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Interested in Tundra’s culture, employees or history? This is our story. This is what we believe in & how we work – it’s all fun here!

A Look at Tundra’s History with Co-Founders Michael Lewis & Rob Fenton – Part II

20th Anniversary Logo TundraWith the expansion into the online marketplace came the potential for Tundra to bring business to the national and global fronts, providing large establishments as well as the at-home consumer an avenue to shop equipment and parts from the comfort of a computer. A bare-bones website, constructed and maintained by Michael’s son Ryan Lewis in the early 2000’s, generated a single order on the day the site launched, (“for one cutting board,” Michael laughs) and after a few months the company had carved out a place for itself online.

“The first website was very primitive, very clunky, but it was sort of cutting edge at that time,” Michael jokes. “Then we went on to the second one, and with each one we were able to expand the amount of product we put on. We were able to get deeper into the customer world. We became far savvier with web marketing. I think the rest of that’s history to where [the web] is one of the most significant growth engines in this company today.”

The push into web sales and marketing also added to Tundra’s ability to cater to customers on a different level by providing a convenient, customized shopping experience for larger businesses.

“At that same time we started to get a lot of interest from different groups that we worked with. Restaurant chains. They were interested in utilizing and liked the idea of having their own website,” Rob reflects regarding Tundra’s chain sites. “We were able to create a lot of uniqueness for them. It’s amazing how many people are involved in that and want that. It’s worked out well.”

While technological advances assisted in the company’s growth, it’s a core set of values on which Tundra finds its footing for day-to-day interactions and ethics. Jotted down as Michael left his old company, and unaltered as they were cemented into how business is conducted, the thirteen values are painted on the walls and keep the company focused.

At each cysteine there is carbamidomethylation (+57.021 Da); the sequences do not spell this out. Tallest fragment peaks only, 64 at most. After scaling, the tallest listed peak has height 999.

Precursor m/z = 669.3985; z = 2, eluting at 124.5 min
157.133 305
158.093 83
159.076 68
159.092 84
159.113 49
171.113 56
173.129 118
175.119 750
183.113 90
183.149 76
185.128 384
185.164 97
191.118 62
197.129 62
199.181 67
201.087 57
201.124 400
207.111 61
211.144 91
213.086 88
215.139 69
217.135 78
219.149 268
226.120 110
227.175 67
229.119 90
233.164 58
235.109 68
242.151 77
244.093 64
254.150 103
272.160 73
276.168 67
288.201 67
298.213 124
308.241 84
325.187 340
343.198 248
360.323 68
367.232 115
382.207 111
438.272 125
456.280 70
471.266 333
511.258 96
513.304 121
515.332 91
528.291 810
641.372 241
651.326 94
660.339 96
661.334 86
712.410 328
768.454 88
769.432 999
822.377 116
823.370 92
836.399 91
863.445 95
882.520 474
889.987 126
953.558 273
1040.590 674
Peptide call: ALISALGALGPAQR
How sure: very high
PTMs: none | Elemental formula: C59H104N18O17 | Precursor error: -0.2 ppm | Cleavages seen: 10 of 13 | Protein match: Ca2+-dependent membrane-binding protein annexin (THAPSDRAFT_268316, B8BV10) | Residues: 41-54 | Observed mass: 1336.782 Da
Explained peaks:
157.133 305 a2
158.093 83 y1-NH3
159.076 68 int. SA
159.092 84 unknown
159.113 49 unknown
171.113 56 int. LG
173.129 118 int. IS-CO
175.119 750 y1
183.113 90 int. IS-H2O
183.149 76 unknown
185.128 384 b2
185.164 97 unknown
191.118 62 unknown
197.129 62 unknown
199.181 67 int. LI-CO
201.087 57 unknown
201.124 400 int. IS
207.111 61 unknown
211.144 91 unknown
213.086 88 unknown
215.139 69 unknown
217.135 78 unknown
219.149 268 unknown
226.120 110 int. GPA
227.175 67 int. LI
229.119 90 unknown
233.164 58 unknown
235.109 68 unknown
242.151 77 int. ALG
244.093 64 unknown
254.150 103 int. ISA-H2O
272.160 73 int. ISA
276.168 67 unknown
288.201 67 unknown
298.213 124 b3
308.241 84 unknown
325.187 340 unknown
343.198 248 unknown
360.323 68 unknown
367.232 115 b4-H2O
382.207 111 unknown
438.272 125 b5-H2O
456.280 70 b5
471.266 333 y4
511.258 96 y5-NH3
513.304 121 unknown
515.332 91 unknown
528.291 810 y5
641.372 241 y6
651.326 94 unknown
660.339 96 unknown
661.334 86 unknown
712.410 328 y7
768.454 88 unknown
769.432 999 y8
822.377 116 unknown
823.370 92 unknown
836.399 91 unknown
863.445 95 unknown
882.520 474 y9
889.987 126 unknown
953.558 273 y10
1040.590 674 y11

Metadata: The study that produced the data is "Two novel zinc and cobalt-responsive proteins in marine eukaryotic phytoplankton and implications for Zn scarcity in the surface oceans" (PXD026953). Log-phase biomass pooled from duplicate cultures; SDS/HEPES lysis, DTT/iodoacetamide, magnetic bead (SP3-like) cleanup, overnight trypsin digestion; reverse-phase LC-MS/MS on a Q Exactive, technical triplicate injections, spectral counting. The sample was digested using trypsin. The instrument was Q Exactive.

“In fifteen minutes I wrote down the values of what I wanted to take with me from my prior experience and hold on to,” Michael explains. “It was the stuff that was successful or wished to be successful. The things that when we had difficult times held us together. That’s where the thirteen values came from.”

As years progressed and times changed Tundra’s culture continued to blossom, and with more product and sales came more challenges. Adjusting to additional business and providing customer and employee satisfaction may not have always come easy, but working back toward the values that helped form the company proved invaluable.

“That’s the beauty of culture, and values, is that they drift.” Michael says of the Tundra’s strong values. “You know the old saying is ‘to be off the path is to be on the path, because at least you have a path and you know you’re off it,’ and having a core set of values to return to was always a centering point.”

And with that centering point always in mind the business has continued to expand. Bringing high quality parts and equipment to restaurants and cozy kitchens around the world has proven fruitful, and both Rob and Michael see the possibilities for Tundra as endless.

“I think it’s unlimited,” Rob says. “As we go forward, always going back to who we are and what we do and the ability to focus on the customer and take care of them as we have in the past, the future’s bright. There is no limit.”

As Tundra celebrates its 20th anniversary this month orders will continue to ship, customers will continue to browse the showroom, and calls will continue to come in. Those humble beginnings of a three employee effort have grown to a well-oiled 135 person team, with each member contributing to the expansion of ten products to nearly 70,000, and the company’s culture and drive for customer care continues to evolve with no limits in sight.

“It’s been one hell of a ride,” Rob remarks.

Read Part I.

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A Look at Tundra’s History with Co-Founders Michael Lewis & Rob Fenton – Part I

Tundra Co-Founders Michael Lewis & Rob FentonFrom a garage based one-man parts company, to a recognized national supplier of literally everything including the kitchen sink, Tundra Restaurant Supply has grown as a business and evolved as a concept for the past twenty years. This month Tundra’s crossing that anniversary line, and co-founders Michael Lewis and Rob Fenton have been along for the ride since the company’s conception. Keeping business practices and employee relations grounded in a solid “ways not policies” mentality, both men can still be seen laughing with vendors or conversing with co-workers on a daily basis. Michael and Rob recently took a trip down memory lane and reminisced about the early days, what makes Tundra special, how things have changed, and how staying the same where it counts has kept the company strong and unique over the years.